By Sarah Stoffaneller
Walking towards the Wiener Library from UCL means passing Senate House Library on the way. The impression this enormous and slightly unsettling building (I’m thinking about Orwell’s 1984) always leaves on me, almost made me walk past the very inconspicuous Georgian Terrace House that the Wiener Library is located in. Although through its sheer size and number of publications it possesses, the Senate House might easily be conceived as the more interesting institution of the two, it is worth taking a closer look behind the small plaque that marks the entrance of the Wiener Library. After a short conversation with the librarian, it soon becomes clear that its collection is just as impressive and essential, mainly for its meticulous accumulation of literature and documents concerning the Holocaust.
As an institution, the Wiener Library is unique, certainly in the UK, and also internationally, especially since it is the world’s oldest Holocaust library. This is not surprising, considering that it predates the Holocaust. It all started with Dr Albert Wiener, a German Jew who, in the early 1930s, became aware of the danger that the Nazis presented to the Jewish community. His aim was to establish an archive that gathers information about the Nazi ideology and preserves it for posterity. In the following years, the library’s resources consisting of propaganda pamphlets and documents were used for campaigns against the Nazi Party and later offered an important source of information in the Nuremberg Trials.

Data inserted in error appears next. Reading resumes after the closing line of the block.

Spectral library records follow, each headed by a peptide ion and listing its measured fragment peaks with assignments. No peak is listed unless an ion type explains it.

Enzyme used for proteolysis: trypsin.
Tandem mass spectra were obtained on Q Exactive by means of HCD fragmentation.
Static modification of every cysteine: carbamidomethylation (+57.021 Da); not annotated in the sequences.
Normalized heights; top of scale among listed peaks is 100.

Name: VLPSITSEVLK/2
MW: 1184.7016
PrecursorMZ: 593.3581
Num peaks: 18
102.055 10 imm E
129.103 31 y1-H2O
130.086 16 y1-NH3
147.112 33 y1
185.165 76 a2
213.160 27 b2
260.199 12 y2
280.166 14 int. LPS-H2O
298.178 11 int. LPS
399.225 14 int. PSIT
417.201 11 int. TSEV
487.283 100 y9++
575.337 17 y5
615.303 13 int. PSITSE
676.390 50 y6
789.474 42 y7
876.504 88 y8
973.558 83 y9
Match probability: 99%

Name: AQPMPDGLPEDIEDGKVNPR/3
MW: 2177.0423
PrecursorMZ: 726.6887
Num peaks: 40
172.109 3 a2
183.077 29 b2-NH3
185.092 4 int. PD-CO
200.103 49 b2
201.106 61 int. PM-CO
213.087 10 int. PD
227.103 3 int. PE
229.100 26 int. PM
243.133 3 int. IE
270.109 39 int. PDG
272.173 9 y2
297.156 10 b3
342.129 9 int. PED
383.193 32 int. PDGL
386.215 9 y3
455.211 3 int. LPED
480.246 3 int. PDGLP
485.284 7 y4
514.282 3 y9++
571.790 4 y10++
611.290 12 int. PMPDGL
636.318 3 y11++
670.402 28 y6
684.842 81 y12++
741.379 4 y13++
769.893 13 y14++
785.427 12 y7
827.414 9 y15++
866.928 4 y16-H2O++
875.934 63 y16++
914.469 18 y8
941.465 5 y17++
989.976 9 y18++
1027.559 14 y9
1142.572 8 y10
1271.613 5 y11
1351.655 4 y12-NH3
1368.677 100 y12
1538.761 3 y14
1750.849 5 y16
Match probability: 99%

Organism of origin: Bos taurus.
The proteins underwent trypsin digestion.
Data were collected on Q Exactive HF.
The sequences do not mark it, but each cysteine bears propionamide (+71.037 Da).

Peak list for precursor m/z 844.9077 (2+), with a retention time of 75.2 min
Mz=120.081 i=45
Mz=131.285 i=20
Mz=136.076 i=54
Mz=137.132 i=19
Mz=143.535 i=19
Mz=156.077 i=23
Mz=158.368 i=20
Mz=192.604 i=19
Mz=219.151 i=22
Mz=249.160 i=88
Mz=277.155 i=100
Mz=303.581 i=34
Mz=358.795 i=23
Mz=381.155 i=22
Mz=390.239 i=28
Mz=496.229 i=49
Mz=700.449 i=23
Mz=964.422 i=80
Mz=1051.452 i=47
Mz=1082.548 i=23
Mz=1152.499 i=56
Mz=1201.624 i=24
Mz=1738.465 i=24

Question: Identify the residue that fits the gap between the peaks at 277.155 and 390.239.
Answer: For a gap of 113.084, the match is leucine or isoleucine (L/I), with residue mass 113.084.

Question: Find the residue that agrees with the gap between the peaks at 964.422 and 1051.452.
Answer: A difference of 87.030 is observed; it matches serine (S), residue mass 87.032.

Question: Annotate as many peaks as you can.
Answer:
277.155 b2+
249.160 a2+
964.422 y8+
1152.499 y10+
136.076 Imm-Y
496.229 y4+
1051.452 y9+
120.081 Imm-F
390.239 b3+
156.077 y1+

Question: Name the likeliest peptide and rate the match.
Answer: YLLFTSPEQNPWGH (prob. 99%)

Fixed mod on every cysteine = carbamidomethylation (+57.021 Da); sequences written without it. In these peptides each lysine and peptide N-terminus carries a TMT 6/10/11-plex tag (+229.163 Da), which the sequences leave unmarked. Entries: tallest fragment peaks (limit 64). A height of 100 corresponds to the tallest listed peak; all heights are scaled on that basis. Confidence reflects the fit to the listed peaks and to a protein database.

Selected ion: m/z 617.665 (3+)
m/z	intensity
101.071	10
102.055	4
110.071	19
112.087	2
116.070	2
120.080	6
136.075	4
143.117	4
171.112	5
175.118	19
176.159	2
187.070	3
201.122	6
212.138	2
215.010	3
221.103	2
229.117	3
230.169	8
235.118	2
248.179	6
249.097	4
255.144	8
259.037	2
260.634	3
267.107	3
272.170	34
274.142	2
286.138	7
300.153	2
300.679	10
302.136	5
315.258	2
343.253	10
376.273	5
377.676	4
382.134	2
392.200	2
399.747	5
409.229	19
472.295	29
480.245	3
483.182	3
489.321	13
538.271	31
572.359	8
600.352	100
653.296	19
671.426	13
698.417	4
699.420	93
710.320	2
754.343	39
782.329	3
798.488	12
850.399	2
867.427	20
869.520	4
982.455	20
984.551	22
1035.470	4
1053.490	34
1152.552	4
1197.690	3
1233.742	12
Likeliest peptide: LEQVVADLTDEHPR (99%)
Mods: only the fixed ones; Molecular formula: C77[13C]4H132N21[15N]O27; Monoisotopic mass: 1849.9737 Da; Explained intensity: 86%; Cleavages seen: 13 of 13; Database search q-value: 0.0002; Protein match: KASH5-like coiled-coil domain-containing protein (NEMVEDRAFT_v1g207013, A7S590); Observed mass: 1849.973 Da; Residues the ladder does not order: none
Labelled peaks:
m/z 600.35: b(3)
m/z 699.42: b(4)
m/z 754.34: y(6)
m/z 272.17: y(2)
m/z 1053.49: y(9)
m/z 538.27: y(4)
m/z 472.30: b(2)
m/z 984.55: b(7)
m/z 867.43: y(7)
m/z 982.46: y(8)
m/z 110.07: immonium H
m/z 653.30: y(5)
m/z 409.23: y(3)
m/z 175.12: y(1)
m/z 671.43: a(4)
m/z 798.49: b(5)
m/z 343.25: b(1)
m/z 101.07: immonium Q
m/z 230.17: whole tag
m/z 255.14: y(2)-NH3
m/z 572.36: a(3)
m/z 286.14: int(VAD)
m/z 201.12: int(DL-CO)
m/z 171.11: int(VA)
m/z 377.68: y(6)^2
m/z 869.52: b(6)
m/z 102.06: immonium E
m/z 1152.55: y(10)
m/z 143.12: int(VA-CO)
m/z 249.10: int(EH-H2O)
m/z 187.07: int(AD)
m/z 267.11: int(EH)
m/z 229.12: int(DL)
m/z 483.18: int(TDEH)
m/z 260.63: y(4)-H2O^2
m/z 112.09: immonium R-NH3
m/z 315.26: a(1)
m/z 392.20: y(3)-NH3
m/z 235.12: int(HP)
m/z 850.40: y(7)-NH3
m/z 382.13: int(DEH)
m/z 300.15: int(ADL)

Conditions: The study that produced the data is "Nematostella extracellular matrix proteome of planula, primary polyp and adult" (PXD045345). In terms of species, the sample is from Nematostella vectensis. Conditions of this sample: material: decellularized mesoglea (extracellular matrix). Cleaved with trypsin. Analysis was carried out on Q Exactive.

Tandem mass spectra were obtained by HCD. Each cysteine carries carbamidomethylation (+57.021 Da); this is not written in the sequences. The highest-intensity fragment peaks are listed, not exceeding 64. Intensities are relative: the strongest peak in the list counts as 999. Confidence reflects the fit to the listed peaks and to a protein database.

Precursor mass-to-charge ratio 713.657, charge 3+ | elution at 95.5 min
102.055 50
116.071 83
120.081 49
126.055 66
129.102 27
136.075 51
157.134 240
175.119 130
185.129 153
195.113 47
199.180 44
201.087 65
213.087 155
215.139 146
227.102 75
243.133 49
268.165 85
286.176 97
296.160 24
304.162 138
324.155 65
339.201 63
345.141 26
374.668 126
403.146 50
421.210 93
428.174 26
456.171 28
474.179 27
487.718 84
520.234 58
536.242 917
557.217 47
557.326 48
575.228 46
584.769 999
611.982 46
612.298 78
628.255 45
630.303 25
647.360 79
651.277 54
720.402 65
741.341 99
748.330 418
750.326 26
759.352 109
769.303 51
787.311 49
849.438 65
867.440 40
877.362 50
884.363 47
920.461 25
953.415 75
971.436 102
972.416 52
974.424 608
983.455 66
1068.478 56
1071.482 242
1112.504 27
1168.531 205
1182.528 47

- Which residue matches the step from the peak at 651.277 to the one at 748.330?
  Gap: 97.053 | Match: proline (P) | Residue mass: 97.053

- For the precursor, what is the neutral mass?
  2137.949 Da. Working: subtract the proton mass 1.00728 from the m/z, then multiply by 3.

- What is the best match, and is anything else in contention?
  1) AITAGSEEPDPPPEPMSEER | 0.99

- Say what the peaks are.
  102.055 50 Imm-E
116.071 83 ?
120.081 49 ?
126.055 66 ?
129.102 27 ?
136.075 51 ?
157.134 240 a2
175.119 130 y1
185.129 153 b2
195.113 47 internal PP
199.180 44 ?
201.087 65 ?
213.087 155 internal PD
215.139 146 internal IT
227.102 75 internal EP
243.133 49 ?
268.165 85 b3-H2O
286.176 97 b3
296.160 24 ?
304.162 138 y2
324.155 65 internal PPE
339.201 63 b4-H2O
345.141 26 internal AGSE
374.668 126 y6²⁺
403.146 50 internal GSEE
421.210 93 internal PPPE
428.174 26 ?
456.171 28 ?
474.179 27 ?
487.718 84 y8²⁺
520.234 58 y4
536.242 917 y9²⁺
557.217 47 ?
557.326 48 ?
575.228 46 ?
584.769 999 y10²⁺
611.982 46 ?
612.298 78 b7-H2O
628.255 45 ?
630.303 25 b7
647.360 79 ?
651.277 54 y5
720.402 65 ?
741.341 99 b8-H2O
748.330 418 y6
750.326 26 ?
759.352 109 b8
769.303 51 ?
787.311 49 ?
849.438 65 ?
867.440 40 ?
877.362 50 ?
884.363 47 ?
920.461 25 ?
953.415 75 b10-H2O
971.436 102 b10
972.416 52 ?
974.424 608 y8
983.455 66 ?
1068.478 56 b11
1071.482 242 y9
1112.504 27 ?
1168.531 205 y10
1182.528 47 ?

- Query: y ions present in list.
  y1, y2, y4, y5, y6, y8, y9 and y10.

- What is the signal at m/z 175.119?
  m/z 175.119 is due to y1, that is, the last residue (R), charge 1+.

Wiener’s wife and children were deported to concentration camps but released in a prisoner exchange. Wiener and his family ultimately left Germany for Amsterdam and he later moved his archive to London. Here, it has changed its location frequently until six years ago, it settled in Bloomsbury where the building offers enough space for parts of the collection, reading rooms and exhibition space. The temporary exhibitions (3-4 months) support the library’s mission to address issues of the Holocaust but also examine broader issues of genocides, such as the Armenian genocide of the early 20th century. The current exhibition is titled ‘Science and Suffering. Victims and Perpetrators of Nazi Human Experimentation’ and addresses the atrocities the Nazis committed in the name of ‘medical research’.
Today, the library is still continuously expanding and contains a wide range of books, pamphlets, newspapers and, through the incorporation of private collections, also a broad collection of photographs and letters. It serves as a main focal point for students and academics researching the Holocaust and people tracing back their genealogy. My advice would therefore be: Try not to get too overwhelmed by the sight of Senate House and soon drop your gaze again or you’ll miss this landmark of Jewish history which works so hard in order to keep us from forgetting this horrible chapter of our past.